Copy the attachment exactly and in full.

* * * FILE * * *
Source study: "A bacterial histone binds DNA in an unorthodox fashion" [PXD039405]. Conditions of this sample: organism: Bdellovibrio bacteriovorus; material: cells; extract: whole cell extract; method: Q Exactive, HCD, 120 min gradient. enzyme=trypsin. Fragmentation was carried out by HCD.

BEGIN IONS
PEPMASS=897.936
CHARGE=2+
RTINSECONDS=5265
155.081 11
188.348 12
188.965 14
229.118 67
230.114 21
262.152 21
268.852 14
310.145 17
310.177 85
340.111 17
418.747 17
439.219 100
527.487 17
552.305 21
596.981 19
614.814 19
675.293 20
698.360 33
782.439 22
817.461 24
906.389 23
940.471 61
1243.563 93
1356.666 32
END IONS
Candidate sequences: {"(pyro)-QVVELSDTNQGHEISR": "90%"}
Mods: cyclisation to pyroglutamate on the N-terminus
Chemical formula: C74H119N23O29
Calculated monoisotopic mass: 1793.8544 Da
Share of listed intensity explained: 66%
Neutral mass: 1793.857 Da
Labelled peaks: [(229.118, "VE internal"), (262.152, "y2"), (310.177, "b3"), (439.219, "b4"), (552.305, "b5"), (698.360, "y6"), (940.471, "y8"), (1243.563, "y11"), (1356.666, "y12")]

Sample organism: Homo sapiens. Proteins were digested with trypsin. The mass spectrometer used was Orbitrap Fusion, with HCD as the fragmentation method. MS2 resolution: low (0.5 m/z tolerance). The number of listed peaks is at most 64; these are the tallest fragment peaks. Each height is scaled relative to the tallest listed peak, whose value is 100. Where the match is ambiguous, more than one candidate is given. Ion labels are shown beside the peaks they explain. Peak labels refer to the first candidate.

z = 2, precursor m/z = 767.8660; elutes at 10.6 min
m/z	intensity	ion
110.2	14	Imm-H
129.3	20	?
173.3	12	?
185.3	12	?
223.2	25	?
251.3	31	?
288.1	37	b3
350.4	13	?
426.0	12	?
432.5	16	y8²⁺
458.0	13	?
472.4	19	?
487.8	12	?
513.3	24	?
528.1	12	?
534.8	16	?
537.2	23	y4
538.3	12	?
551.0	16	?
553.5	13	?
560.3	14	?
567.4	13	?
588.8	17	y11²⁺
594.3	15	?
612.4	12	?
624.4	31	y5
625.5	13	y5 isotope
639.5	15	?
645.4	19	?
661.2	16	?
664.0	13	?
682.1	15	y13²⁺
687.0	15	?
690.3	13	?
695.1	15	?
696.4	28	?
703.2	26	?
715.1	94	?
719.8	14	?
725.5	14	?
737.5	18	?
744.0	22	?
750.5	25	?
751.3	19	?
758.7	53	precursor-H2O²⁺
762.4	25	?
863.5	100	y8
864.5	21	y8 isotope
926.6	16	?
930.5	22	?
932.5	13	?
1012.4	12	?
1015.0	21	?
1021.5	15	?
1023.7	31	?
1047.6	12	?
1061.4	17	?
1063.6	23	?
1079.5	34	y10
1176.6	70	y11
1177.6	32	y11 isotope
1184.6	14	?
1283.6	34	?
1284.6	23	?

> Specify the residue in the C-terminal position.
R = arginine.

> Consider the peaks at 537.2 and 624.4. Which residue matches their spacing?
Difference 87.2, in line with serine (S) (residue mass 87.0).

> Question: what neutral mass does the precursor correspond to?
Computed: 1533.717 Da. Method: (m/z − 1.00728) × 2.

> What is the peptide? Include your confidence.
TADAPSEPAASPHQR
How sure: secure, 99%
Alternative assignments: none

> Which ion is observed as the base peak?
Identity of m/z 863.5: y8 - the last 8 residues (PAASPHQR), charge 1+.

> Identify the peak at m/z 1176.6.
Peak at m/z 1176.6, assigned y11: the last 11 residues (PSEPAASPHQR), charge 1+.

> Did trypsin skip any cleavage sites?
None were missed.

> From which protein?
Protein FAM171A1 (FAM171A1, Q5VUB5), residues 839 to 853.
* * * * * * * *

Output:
Source study: "A bacterial histone binds DNA in an unorthodox fashion" [PXD039405]. Conditions of this sample: organism: Bdellovibrio bacteriovorus; material: cells; extract: whole cell extract; method: Q Exactive, HCD, 120 min gradient. enzyme=trypsin. Fragmentation was carried out by HCD.

BEGIN IONS
PEPMASS=897.936
CHARGE=2+
RTINSECONDS=5265
155.081 11
188.348 12
188.965 14
229.118 67
230.114 21
262.152 21
268.852 14
310.145 17
310.177 85
340.111 17
418.747 17
439.219 100
527.487 17
552.305 21
596.981 19
614.814 19
675.293 20
698.360 33
782.439 22
817.461 24
906.389 23
940.471 61
1243.563 93
1356.666 32
END IONS
Candidate sequences: {"(pyro)-QVVELSDTNQGHEISR": "90%"}
Mods: cyclisation to pyroglutamate on the N-terminus
Chemical formula: C74H119N23O29
Calculated monoisotopic mass: 1793.8544 Da
Share of listed intensity explained: 66%
Neutral mass: 1793.857 Da
Labelled peaks: [(229.118, "VE internal"), (262.152, "y2"), (310.177, "b3"), (439.219, "b4"), (552.305, "b5"), (698.360, "y6"), (940.471, "y8"), (1243.563, "y11"), (1356.666, "y12")]

Sample organism: Homo sapiens. Proteins were digested with trypsin. The mass spectrometer used was Orbitrap Fusion, with HCD as the fragmentation method. MS2 resolution: low (0.5 m/z tolerance). The number of listed peaks is at most 64; these are the tallest fragment peaks. Each height is scaled relative to the tallest listed peak, whose value is 100. Where the match is ambiguous, more than one candidate is given. Ion labels are shown beside the peaks they explain. Peak labels refer to the first candidate.

z = 2, precursor m/z = 767.8660; elutes at 10.6 min
m/z	intensity	ion
110.2	14	Imm-H
129.3	20	?
173.3	12	?
185.3	12	?
223.2	25	?
251.3	31	?
288.1	37	b3
350.4	13	?
426.0	12	?
432.5	16	y8²⁺
458.0	13	?
472.4	19	?
487.8	12	?
513.3	24	?
528.1	12	?
534.8	16	?
537.2	23	y4
538.3	12	?
551.0	16	?
553.5	13	?
560.3	14	?
567.4	13	?
588.8	17	y11²⁺
594.3	15	?
612.4	12	?
624.4	31	y5
625.5	13	y5 isotope
639.5	15	?
645.4	19	?
661.2	16	?
664.0	13	?
682.1	15	y13²⁺
687.0	15	?
690.3	13	?
695.1	15	?
696.4	28	?
703.2	26	?
715.1	94	?
719.8	14	?
725.5	14	?
737.5	18	?
744.0	22	?
750.5	25	?
751.3	19	?
758.7	53	precursor-H2O²⁺
762.4	25	?
863.5	100	y8
864.5	21	y8 isotope
926.6	16	?
930.5	22	?
932.5	13	?
1012.4	12	?
1015.0	21	?
1021.5	15	?
1023.7	31	?
1047.6	12	?
1061.4	17	?
1063.6	23	?
1079.5	34	y10
1176.6	70	y11
1177.6	32	y11 isotope
1184.6	14	?
1283.6	34	?
1284.6	23	?

> Specify the residue in the C-terminal position.
R = arginine.

> Consider the peaks at 537.2 and 624.4. Which residue matches their spacing?
Difference 87.2, in line with serine (S) (residue mass 87.0).

> Question: what neutral mass does the precursor correspond to?
Computed: 1533.717 Da. Method: (m/z − 1.00728) × 2.

> What is the peptide? Include your confidence.
TADAPSEPAASPHQR
How sure: secure, 99%
Alternative assignments: none

> Which ion is observed as the base peak?
Identity of m/z 863.5: y8 - the last 8 residues (PAASPHQR), charge 1+.

> Identify the peak at m/z 1176.6.
Peak at m/z 1176.6, assigned y11: the last 11 residues (PSEPAASPHQR), charge 1+.

> Did trypsin skip any cleavage sites?
None were missed.

> From which protein?
Protein FAM171A1 (FAM171A1, Q5VUB5), residues 839 to 853.